It Takes a Village to Coach a Team

As seen in the Tampa Bay Times.

The Childs Park Rattlers flag team practices on Wednesday, Sept. 21, 2022, in St.Petersburg. The 4-6 year olds typically practice four times a week and play a game each Saturday during the season.

Patricia Hampton and Ruthie Green-Maynard were team moms when they joined the then-Childs Park Junior Rattlers in 1995. Over 27 years, as coaches have come and gone, a grant helped the program get a home field at the Childs Park Sports Complex, and Hampton, 56, and Green-Maynard, 63, became president and vice president.

In the beginning there was football, cheerleading, basketball, tennis, track and a marching band. When parental commitment and sponsorships waned, most of those tracks split off or fell apart and only football and cheerleading remain.

There are four teams: flag, mighty mites, pee-wee and juniors, and they serve kids from ages 4 to 14. Coaches often cover registrations for families that can’t afford the fees, which along with uniforms can top $150. They balance coaching with day jobs and personal lives, picking up the slack where needed.

During the regular season, which starts in June, the coaches teach plays or a cheer routine, run concessions, celebrate wins and console through losses, mentor and lead.

The Rattlers’ pee-wee team just exited in the third round of the playoffs, and registration information for the new season is available on the program’s Facebook page.

Vice president Ruthie Green-Maynard, or “Miss Ruthie,” stepped up to lead this year’s cheerleading teams after a coach left the program, a constant issue. The turnovers put pressure on the remaining coaches and make it harder for Miss Ruthie to retire from the program. She recently retired from working a day job after an attack by her ex-husband severely injured her.
Coach Alfreddie Jones, 63, works with the Childs Park Rattlers Pee Wee team on Sept. 15. “My coaching philosophy is, lead by example,” said Jones, who is a construction supervisor with the City of St. Petersburg. At least 10 of the kids he’s coached over the years have joined him working for the city. “I’m just like a role model for them,” he said. The pee wee team recently became District 2 Division 2 champions.
Kyrie Young, 7, reaches for an opponent’s flag during a flag football home game on Sept. 17. Sometimes multiple kids don’t show up on game day, creating a coaching dilemma.
Ky’Rhen Parker, 11, looks for an opening to throw the ball while playing for the pee wee team on Sept. 24. Coach Alfreddie Jones said parent and coach commitment is the biggest key to success, something he wishes the program had more of.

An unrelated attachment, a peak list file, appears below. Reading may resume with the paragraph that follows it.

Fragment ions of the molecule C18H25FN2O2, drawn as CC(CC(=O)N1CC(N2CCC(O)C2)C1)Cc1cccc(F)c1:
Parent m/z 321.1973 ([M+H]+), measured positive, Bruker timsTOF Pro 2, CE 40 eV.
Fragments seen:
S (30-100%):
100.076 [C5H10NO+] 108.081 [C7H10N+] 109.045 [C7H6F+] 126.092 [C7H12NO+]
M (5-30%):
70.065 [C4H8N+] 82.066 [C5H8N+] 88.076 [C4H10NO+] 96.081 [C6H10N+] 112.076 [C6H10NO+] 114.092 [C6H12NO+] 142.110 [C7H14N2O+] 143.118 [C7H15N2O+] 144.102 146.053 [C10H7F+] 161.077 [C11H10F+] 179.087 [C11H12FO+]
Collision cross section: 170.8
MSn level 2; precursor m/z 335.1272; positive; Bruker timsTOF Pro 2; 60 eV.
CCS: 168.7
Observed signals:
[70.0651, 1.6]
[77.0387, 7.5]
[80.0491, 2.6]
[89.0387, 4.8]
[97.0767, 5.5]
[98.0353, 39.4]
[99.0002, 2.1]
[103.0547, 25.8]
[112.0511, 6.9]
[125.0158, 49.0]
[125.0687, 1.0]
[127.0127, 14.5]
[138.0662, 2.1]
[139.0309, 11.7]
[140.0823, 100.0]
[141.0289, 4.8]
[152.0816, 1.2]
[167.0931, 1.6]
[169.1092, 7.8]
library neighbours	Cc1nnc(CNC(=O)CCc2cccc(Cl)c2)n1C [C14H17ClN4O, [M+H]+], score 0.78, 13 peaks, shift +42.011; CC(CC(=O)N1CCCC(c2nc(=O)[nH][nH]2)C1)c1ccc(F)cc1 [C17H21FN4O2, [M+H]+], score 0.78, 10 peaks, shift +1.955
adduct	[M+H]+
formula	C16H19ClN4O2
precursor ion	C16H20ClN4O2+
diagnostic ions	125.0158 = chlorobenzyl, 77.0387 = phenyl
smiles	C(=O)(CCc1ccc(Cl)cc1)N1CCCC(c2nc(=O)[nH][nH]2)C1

President Patricia Hampton, or “Miss Pat,” takes phone calls daily while managing the program, going to the field each night until 9 p.m. The Friday before game day is for preparing and seasoning meats for concessions. Saturdays she checks in with coaches and makes sure all is running smoothly. Sometimes she tutors the kids in schoolwork as well as keeping up her work with foster kids. Her days are long. “I’ve tried to get people to take my place,” said Miss Pat. “This is nothing that we can make money from.”
The Childs Park Rattlers junior team huddles during a home game on Sept. 17.
The Childs Park Rattlers mighty mites fight for possession of the football against the Greenwood Panthers on Sept. 17.
The Childs Park Rattlers mighty mites do a drill with their coach, Bonita Copeland, 53, on Sept. 17. Copeland, who works as a school bus driver, said she loves to watch kids who’ve never played football grow as they learn the sport. “You can see their face light up,” she said.
Rashad De’Veon Williams, 11, takes a water break while playing for the junior team on Sept. 24. The junior team players became the oldest in the program after the senior team, for boys 13-14, was cut because of ongoing disciplinary issues.
Cheerleaders get ready for their homecoming football game. “What we’re trying to do is to teach them people skills,” said Miss Ruthie. “You can see them coming out of their shell within the program.”
Deion Caldwell Jr., 6, stands in the backseat of Miss Ruthie’s Volkswagen during homecoming. Caldwell was crowned king and joined the homecoming court on a ride around the field during halftime. “I wanted to wow the kids,” said Miss Ruthie.
The Childs Park Rattlers flag team joins a cheer with the Zephyrhills flag team on Sept. 24.
Ruthie Green-Maynard, “Miss Ruthie,” embraces a photo of her daughter, Marqueita LaRae’ Maynard, at home on Oct. 10. Miss Ruthie’s ex-husband attacked the two women with a knife, police said, injuring Miss Ruthie and killing Marqueita the day after her 34th birthday in 2019. The ex-husband is awaiting trial.
Miss Pat passes out flyers following a practice on Sept. 21. “You got to stick to here,” said Miss Pat of coaching the program, adding that coaches who stay have loyalty and commitment in common. “Just like marriage; through thick and thin.”
(From left) Marquel Henry, Patricia Hampton, Alfreddie Jones and Bonita Copeland meet after practice on Sept. 13. “It takes a family because we’ll fuss and fight,” said Miss Pat. “But we know we got a job to do. And we’ll come right back and go to the drawing board again.”
Often the last one to go home, Miss Pat turns off the lights. “I know we can be better,” she said. “And that’s what keeps me thriving.”